All entries for Wednesday 18 May 2005
May 18, 2005
The Moron is the fundamental particle of Stupidity. Every "intelligent" creature, or body is born with a large number of Morons. However, the Stupidity of the body can be reduced, by a process known as Proper Education, until it passes the Intelligence Threshold, where the wavefunction of the Moron is smaller than hbar/2. At this point the body's Stupidity is no longer noticable, except in situations described by the Theory of Special Stupidity, for example when the body consumes large quantities of alcohol.
If the body is never provided with a Proper Education, its number of Morons stays fairly constant – Morons are stable particles and will not decay spontaneously. In this case, the body generates a Stupidity Field, whose strength is proportional to 1 / r2. As a result, and other body brought into close contact with the Stupid Body is highly likely to have its own Stupidity increased temporarily. This explains the saying
Never argue with an idiot. He will bring you down to his level and beat you with experience
As the Stupidity Field is proportional to 1 / r2, all Stupid Bodies increase the Stupidity of the whole universe. The Field strength can be attenuated by enclosing the Body in a padded, soundproof cell lined with 1 metre of lead, and throwing away the key. However, a far better solution is to throw the Stupid Body into an infinite potential well, and forget about it.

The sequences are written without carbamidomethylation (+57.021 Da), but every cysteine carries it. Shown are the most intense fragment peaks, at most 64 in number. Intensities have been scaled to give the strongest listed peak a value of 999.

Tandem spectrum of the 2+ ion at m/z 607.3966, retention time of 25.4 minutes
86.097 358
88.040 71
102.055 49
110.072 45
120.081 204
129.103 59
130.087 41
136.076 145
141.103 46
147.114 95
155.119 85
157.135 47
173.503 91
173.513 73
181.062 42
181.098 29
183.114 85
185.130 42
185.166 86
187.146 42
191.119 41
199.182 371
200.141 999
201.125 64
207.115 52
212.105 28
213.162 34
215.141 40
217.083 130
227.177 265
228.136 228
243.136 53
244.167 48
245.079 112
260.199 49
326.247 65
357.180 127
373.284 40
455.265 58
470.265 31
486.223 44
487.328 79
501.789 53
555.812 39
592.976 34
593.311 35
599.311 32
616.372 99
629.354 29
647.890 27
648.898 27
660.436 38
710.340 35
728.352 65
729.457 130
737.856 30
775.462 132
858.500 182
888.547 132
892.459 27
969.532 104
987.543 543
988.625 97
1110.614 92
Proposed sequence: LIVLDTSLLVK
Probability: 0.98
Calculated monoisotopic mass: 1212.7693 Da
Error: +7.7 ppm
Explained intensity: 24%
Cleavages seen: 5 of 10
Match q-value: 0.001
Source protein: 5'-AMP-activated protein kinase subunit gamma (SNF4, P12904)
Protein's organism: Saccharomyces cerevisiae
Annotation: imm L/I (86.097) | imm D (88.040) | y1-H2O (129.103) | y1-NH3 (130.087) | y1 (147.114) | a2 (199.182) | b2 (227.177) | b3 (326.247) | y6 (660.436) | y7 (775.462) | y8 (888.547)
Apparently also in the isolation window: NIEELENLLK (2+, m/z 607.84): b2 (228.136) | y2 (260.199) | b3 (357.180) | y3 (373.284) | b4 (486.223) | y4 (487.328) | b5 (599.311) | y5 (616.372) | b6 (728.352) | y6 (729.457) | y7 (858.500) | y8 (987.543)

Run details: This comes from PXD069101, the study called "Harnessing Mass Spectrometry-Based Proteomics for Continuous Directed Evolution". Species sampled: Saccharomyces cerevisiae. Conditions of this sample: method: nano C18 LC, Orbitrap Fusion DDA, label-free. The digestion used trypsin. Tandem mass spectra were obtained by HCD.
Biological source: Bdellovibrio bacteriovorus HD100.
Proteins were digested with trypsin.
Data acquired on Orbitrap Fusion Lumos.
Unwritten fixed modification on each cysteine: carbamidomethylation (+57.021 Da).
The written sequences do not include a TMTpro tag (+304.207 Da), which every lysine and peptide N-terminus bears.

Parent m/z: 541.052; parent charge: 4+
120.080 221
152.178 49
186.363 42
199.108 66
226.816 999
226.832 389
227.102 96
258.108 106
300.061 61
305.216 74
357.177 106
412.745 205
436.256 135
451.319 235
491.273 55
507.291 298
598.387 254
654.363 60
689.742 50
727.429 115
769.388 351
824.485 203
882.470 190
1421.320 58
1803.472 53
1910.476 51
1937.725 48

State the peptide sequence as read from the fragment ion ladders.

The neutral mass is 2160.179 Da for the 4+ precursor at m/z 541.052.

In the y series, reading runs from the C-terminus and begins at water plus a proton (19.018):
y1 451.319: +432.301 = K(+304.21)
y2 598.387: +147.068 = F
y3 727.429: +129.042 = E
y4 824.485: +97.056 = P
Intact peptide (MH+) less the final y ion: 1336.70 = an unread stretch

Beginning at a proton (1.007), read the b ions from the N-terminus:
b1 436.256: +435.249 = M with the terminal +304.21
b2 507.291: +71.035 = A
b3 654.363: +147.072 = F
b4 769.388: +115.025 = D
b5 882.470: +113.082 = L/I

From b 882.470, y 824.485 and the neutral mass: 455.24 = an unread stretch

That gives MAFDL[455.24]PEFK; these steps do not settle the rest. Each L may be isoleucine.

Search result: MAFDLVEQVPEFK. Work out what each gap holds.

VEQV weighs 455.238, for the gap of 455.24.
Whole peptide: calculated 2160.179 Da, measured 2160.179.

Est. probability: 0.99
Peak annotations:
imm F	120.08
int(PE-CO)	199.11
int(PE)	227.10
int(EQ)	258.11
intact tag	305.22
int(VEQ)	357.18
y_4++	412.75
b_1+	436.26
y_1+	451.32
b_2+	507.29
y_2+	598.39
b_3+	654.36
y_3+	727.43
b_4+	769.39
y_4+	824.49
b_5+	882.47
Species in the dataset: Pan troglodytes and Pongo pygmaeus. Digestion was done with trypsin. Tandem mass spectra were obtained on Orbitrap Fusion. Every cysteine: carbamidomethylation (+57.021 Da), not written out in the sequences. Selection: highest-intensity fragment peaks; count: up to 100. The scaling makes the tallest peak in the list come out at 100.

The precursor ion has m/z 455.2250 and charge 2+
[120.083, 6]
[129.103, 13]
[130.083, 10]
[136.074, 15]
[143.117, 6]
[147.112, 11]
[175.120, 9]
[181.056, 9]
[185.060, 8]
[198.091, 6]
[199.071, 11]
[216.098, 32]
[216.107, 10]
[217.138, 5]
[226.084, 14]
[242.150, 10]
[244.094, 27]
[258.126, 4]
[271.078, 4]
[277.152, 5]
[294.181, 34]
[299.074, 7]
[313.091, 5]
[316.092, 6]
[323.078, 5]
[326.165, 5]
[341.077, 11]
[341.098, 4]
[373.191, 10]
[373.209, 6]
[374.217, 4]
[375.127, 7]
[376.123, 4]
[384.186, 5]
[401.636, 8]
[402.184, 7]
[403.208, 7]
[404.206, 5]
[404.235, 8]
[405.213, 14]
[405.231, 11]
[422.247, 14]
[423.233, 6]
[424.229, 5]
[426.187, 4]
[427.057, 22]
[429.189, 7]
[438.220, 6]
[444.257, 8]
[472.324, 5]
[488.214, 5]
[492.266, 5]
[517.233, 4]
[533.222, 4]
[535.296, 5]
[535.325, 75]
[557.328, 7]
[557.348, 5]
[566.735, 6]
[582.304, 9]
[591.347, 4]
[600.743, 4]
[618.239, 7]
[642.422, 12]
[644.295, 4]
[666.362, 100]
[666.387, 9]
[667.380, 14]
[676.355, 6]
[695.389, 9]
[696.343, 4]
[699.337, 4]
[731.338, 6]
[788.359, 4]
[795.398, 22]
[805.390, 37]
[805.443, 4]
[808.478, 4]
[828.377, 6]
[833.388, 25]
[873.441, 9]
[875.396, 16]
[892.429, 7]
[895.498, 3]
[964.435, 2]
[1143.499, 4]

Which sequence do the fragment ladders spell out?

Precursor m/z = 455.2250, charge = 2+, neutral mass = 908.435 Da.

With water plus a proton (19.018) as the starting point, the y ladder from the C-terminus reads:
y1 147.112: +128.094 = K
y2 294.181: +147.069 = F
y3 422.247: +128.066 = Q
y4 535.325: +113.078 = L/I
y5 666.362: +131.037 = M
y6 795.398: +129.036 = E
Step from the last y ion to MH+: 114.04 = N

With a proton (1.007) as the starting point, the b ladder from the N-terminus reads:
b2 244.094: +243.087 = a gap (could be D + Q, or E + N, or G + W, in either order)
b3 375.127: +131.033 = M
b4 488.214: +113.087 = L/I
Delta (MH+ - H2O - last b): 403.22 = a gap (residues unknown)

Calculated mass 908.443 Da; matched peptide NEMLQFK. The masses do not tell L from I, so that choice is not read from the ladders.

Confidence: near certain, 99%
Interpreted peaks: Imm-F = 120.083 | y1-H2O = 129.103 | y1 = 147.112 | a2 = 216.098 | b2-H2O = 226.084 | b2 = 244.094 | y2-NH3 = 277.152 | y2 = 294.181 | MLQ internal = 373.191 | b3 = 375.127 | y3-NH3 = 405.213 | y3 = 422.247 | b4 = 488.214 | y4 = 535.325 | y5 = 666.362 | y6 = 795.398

No, but seriously. How and why should exams determine how "intelligent" or good at a subject we are. Exams teach you nothing. Learning for exams is a process of peaking at the right time, short-term memory-wise, and then forgetting everything the day after the exam (or in some cases the moment you leave the hall). As someone with a pretty decent short-term memory, I benefit from this system rather nicely, but it is ridiculously flawed. I will leave this university after 3 years with a degree in physics, but with approximately the same amount of knowledge as I had at A level.
Now before this moves on to a rant about how I would never have applied for physics if I knew it was going to be mosty dry, seemingly abstract applied maths (oops, too late) let me pull back. This doesn't apply just to our course, it applies to everyone (at least, everyone doing science – not so sure about arts students). Whatever you are studying now, think back to what you were doing at A level. I can almost guarentee that you will be able to remember quite a lot of what you studied then, with a little thought and maybe a brief glance over your notes. Not so any more. A prime example of this is the Solid State Physics I exam we poor physicists took in April. Two weeks later whilst revising another module there was some overlap, but none of us (out of about 5 students, all good candidates for 2:1 or better) could remember a simple derivation we had learned by heart for the exam. Revision provides you with no long term knowledge.